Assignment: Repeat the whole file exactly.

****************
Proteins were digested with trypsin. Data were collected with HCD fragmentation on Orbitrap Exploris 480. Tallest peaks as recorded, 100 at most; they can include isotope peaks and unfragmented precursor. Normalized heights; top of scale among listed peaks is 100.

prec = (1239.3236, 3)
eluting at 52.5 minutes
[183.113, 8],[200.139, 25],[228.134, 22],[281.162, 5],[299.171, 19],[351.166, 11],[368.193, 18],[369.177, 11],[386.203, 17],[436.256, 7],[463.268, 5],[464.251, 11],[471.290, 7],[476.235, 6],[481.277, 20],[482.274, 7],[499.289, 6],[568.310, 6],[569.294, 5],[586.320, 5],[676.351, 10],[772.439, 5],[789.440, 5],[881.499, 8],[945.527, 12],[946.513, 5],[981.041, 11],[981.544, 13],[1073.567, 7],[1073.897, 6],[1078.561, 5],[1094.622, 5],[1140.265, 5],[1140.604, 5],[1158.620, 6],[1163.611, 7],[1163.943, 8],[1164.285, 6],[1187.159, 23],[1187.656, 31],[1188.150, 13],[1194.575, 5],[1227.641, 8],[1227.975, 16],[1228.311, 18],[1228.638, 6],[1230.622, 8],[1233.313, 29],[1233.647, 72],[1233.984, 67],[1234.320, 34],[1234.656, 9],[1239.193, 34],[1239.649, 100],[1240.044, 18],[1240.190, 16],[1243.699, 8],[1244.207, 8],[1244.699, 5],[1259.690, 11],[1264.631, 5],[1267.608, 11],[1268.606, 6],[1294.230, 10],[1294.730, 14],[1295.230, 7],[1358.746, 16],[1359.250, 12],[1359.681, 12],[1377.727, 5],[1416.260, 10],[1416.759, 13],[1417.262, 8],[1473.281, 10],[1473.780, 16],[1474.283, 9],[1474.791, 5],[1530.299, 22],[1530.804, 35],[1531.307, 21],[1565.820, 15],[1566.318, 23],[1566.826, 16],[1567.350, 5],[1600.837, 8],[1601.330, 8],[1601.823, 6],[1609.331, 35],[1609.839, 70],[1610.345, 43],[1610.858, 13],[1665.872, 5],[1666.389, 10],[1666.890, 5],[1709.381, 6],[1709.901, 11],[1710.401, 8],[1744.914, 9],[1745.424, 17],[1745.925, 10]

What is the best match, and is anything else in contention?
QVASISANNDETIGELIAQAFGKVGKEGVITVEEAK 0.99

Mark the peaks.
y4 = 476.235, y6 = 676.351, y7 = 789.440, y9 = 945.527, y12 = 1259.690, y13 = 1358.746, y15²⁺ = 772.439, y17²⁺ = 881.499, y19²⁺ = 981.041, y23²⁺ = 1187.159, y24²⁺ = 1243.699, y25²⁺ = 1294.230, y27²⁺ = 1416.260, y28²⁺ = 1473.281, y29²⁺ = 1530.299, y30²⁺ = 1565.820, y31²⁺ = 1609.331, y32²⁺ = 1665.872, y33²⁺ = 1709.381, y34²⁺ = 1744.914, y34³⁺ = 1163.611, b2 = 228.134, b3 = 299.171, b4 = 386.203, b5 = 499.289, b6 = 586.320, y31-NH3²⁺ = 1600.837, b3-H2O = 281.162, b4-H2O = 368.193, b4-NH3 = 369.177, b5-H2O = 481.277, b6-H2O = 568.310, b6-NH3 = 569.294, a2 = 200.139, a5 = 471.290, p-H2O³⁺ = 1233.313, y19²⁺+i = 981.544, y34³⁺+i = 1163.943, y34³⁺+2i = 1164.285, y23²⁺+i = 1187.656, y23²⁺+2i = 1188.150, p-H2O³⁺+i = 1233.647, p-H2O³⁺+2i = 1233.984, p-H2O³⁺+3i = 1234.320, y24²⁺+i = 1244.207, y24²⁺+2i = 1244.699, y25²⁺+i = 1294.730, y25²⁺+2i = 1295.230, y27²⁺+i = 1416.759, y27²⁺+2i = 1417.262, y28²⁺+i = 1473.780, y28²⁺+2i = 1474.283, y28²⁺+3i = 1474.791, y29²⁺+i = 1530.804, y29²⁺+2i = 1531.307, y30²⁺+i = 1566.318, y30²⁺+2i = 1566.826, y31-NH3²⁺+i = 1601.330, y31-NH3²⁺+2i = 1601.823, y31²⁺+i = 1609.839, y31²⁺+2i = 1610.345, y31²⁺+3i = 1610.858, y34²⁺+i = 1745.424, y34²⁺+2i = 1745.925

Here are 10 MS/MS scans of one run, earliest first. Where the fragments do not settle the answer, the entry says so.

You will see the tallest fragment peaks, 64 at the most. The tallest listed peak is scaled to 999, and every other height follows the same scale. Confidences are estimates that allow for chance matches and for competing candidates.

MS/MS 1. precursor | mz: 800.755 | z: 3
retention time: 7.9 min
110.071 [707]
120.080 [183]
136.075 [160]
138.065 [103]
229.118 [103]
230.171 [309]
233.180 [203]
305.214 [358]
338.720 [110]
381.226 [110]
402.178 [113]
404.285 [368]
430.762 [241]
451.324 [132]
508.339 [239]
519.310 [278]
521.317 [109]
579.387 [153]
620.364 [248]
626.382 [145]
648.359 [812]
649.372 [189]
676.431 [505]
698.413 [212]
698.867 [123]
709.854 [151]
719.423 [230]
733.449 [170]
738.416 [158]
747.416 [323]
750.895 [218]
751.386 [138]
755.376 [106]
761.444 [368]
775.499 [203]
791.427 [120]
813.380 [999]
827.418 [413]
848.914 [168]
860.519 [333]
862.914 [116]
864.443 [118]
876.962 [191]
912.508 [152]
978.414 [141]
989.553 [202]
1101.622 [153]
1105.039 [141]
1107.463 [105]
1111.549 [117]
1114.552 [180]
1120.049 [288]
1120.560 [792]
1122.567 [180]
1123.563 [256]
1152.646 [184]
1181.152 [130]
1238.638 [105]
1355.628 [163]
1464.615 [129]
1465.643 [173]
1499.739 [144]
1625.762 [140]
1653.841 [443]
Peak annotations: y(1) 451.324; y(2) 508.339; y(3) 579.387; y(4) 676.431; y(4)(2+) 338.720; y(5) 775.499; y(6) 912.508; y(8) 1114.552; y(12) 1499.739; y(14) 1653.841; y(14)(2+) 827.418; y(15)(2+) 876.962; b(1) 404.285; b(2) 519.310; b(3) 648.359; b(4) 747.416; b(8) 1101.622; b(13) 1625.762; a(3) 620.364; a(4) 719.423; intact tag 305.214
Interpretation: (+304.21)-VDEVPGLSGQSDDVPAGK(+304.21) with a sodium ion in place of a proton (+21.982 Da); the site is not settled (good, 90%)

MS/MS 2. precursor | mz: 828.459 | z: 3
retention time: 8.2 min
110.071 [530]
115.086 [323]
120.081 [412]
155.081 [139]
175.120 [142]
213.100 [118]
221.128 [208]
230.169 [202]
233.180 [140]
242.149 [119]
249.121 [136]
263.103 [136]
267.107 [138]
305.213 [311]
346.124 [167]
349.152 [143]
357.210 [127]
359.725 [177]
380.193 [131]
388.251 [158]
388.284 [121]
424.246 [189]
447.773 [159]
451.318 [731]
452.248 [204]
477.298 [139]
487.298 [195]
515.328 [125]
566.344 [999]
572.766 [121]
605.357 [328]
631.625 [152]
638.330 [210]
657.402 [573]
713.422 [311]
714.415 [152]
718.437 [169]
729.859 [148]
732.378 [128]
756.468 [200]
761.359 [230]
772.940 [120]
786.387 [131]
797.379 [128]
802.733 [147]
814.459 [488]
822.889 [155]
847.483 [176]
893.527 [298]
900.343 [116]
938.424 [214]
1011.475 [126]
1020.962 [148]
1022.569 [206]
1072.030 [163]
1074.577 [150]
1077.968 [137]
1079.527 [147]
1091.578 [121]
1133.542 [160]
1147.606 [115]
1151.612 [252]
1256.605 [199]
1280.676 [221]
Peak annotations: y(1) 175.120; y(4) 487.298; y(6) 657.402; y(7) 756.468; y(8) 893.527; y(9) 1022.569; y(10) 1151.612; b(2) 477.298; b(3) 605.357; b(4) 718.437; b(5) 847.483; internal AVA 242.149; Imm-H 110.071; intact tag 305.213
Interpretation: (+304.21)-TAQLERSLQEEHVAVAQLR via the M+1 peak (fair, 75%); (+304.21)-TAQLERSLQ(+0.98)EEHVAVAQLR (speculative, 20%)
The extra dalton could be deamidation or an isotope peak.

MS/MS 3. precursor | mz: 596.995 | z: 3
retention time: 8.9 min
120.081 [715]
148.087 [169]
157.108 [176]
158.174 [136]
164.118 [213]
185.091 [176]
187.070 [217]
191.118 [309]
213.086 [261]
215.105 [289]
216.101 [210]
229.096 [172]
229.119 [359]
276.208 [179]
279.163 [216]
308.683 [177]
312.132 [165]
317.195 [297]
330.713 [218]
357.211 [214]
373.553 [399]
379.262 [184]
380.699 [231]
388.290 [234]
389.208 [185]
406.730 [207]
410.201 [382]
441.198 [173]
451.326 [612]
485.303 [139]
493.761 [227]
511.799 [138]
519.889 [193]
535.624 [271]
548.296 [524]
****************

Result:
Proteins were digested with trypsin. Data were collected with HCD fragmentation on Orbitrap Exploris 480. Tallest peaks as recorded, 100 at most; they can include isotope peaks and unfragmented precursor. Normalized heights; top of scale among listed peaks is 100.

prec = (1239.3236, 3)
eluting at 52.5 minutes
[183.113, 8],[200.139, 25],[228.134, 22],[281.162, 5],[299.171, 19],[351.166, 11],[368.193, 18],[369.177, 11],[386.203, 17],[436.256, 7],[463.268, 5],[464.251, 11],[471.290, 7],[476.235, 6],[481.277, 20],[482.274, 7],[499.289, 6],[568.310, 6],[569.294, 5],[586.320, 5],[676.351, 10],[772.439, 5],[789.440, 5],[881.499, 8],[945.527, 12],[946.513, 5],[981.041, 11],[981.544, 13],[1073.567, 7],[1073.897, 6],[1078.561, 5],[1094.622, 5],[1140.265, 5],[1140.604, 5],[1158.620, 6],[1163.611, 7],[1163.943, 8],[1164.285, 6],[1187.159, 23],[1187.656, 31],[1188.150, 13],[1194.575, 5],[1227.641, 8],[1227.975, 16],[1228.311, 18],[1228.638, 6],[1230.622, 8],[1233.313, 29],[1233.647, 72],[1233.984, 67],[1234.320, 34],[1234.656, 9],[1239.193, 34],[1239.649, 100],[1240.044, 18],[1240.190, 16],[1243.699, 8],[1244.207, 8],[1244.699, 5],[1259.690, 11],[1264.631, 5],[1267.608, 11],[1268.606, 6],[1294.230, 10],[1294.730, 14],[1295.230, 7],[1358.746, 16],[1359.250, 12],[1359.681, 12],[1377.727, 5],[1416.260, 10],[1416.759, 13],[1417.262, 8],[1473.281, 10],[1473.780, 16],[1474.283, 9],[1474.791, 5],[1530.299, 22],[1530.804, 35],[1531.307, 21],[1565.820, 15],[1566.318, 23],[1566.826, 16],[1567.350, 5],[1600.837, 8],[1601.330, 8],[1601.823, 6],[1609.331, 35],[1609.839, 70],[1610.345, 43],[1610.858, 13],[1665.872, 5],[1666.389, 10],[1666.890, 5],[1709.381, 6],[1709.901, 11],[1710.401, 8],[1744.914, 9],[1745.424, 17],[1745.925, 10]

What is the best match, and is anything else in contention?
QVASISANNDETIGELIAQAFGKVGKEGVITVEEAK 0.99

Mark the peaks.
y4 = 476.235, y6 = 676.351, y7 = 789.440, y9 = 945.527, y12 = 1259.690, y13 = 1358.746, y15²⁺ = 772.439, y17²⁺ = 881.499, y19²⁺ = 981.041, y23²⁺ = 1187.159, y24²⁺ = 1243.699, y25²⁺ = 1294.230, y27²⁺ = 1416.260, y28²⁺ = 1473.281, y29²⁺ = 1530.299, y30²⁺ = 1565.820, y31²⁺ = 1609.331, y32²⁺ = 1665.872, y33²⁺ = 1709.381, y34²⁺ = 1744.914, y34³⁺ = 1163.611, b2 = 228.134, b3 = 299.171, b4 = 386.203, b5 = 499.289, b6 = 586.320, y31-NH3²⁺ = 1600.837, b3-H2O = 281.162, b4-H2O = 368.193, b4-NH3 = 369.177, b5-H2O = 481.277, b6-H2O = 568.310, b6-NH3 = 569.294, a2 = 200.139, a5 = 471.290, p-H2O³⁺ = 1233.313, y19²⁺+i = 981.544, y34³⁺+i = 1163.943, y34³⁺+2i = 1164.285, y23²⁺+i = 1187.656, y23²⁺+2i = 1188.150, p-H2O³⁺+i = 1233.647, p-H2O³⁺+2i = 1233.984, p-H2O³⁺+3i = 1234.320, y24²⁺+i = 1244.207, y24²⁺+2i = 1244.699, y25²⁺+i = 1294.730, y25²⁺+2i = 1295.230, y27²⁺+i = 1416.759, y27²⁺+2i = 1417.262, y28²⁺+i = 1473.780, y28²⁺+2i = 1474.283, y28²⁺+3i = 1474.791, y29²⁺+i = 1530.804, y29²⁺+2i = 1531.307, y30²⁺+i = 1566.318, y30²⁺+2i = 1566.826, y31-NH3²⁺+i = 1601.330, y31-NH3²⁺+2i = 1601.823, y31²⁺+i = 1609.839, y31²⁺+2i = 1610.345, y31²⁺+3i = 1610.858, y34²⁺+i = 1745.424, y34²⁺+2i = 1745.925

Here are 10 MS/MS scans of one run, earliest first. Where the fragments do not settle the answer, the entry says so.

You will see the tallest fragment peaks, 64 at the most. The tallest listed peak is scaled to 999, and every other height follows the same scale. Confidences are estimates that allow for chance matches and for competing candidates.

MS/MS 1. precursor | mz: 800.755 | z: 3
retention time: 7.9 min
110.071 [707]
120.080 [183]
136.075 [160]
138.065 [103]
229.118 [103]
230.171 [309]
233.180 [203]
305.214 [358]
338.720 [110]
381.226 [110]
402.178 [113]
404.285 [368]
430.762 [241]
451.324 [132]
508.339 [239]
519.310 [278]
521.317 [109]
579.387 [153]
620.364 [248]
626.382 [145]
648.359 [812]
649.372 [189]
676.431 [505]
698.413 [212]
698.867 [123]
709.854 [151]
719.423 [230]
733.449 [170]
738.416 [158]
747.416 [323]
750.895 [218]
751.386 [138]
755.376 [106]
761.444 [368]
775.499 [203]
791.427 [120]
813.380 [999]
827.418 [413]
848.914 [168]
860.519 [333]
862.914 [116]
864.443 [118]
876.962 [191]
912.508 [152]
978.414 [141]
989.553 [202]
1101.622 [153]
1105.039 [141]
1107.463 [105]
1111.549 [117]
1114.552 [180]
1120.049 [288]
1120.560 [792]
1122.567 [180]
1123.563 [256]
1152.646 [184]
1181.152 [130]
1238.638 [105]
1355.628 [163]
1464.615 [129]
1465.643 [173]
1499.739 [144]
1625.762 [140]
1653.841 [443]
Peak annotations: y(1) 451.324; y(2) 508.339; y(3) 579.387; y(4) 676.431; y(4)(2+) 338.720; y(5) 775.499; y(6) 912.508; y(8) 1114.552; y(12) 1499.739; y(14) 1653.841; y(14)(2+) 827.418; y(15)(2+) 876.962; b(1) 404.285; b(2) 519.310; b(3) 648.359; b(4) 747.416; b(8) 1101.622; b(13) 1625.762; a(3) 620.364; a(4) 719.423; intact tag 305.214
Interpretation: (+304.21)-VDEVPGLSGQSDDVPAGK(+304.21) with a sodium ion in place of a proton (+21.982 Da); the site is not settled (good, 90%)

MS/MS 2. precursor | mz: 828.459 | z: 3
retention time: 8.2 min
110.071 [530]
115.086 [323]
120.081 [412]
155.081 [139]
175.120 [142]
213.100 [118]
221.128 [208]
230.169 [202]
233.180 [140]
242.149 [119]
249.121 [136]
263.103 [136]
267.107 [138]
305.213 [311]
346.124 [167]
349.152 [143]
357.210 [127]
359.725 [177]
380.193 [131]
388.251 [158]
388.284 [121]
424.246 [189]
447.773 [159]
451.318 [731]
452.248 [204]
477.298 [139]
487.298 [195]
515.328 [125]
566.344 [999]
572.766 [121]
605.357 [328]
631.625 [152]
638.330 [210]
657.402 [573]
713.422 [311]
714.415 [152]
718.437 [169]
729.859 [148]
732.378 [128]
756.468 [200]
761.359 [230]
772.940 [120]
786.387 [131]
797.379 [128]
802.733 [147]
814.459 [488]
822.889 [155]
847.483 [176]
893.527 [298]
900.343 [116]
938.424 [214]
1011.475 [126]
1020.962 [148]
1022.569 [206]
1072.030 [163]
1074.577 [150]
1077.968 [137]
1079.527 [147]
1091.578 [121]
1133.542 [160]
1147.606 [115]
1151.612 [252]
1256.605 [199]
1280.676 [221]
Peak annotations: y(1) 175.120; y(4) 487.298; y(6) 657.402; y(7) 756.468; y(8) 893.527; y(9) 1022.569; y(10) 1151.612; b(2) 477.298; b(3) 605.357; b(4) 718.437; b(5) 847.483; internal AVA 242.149; Imm-H 110.071; intact tag 305.213
Interpretation: (+304.21)-TAQLERSLQEEHVAVAQLR via the M+1 peak (fair, 75%); (+304.21)-TAQLERSLQ(+0.98)EEHVAVAQLR (speculative, 20%)
The extra dalton could be deamidation or an isotope peak.

MS/MS 3. precursor | mz: 596.995 | z: 3
retention time: 8.9 min
120.081 [715]
148.087 [169]
157.108 [176]
158.174 [136]
164.118 [213]
185.091 [176]
187.070 [217]
191.118 [309]
213.086 [261]
215.105 [289]
216.101 [210]
229.096 [172]
229.119 [359]
276.208 [179]
279.163 [216]
308.683 [177]
312.132 [165]
317.195 [297]
330.713 [218]
357.211 [214]
373.553 [399]
379.262 [184]
380.699 [231]
388.290 [234]
389.208 [185]
406.730 [207]
410.201 [382]
441.198 [173]
451.326 [612]
485.303 [139]
493.761 [227]
511.799 [138]
519.889 [193]
535.624 [271]
548.296 [524]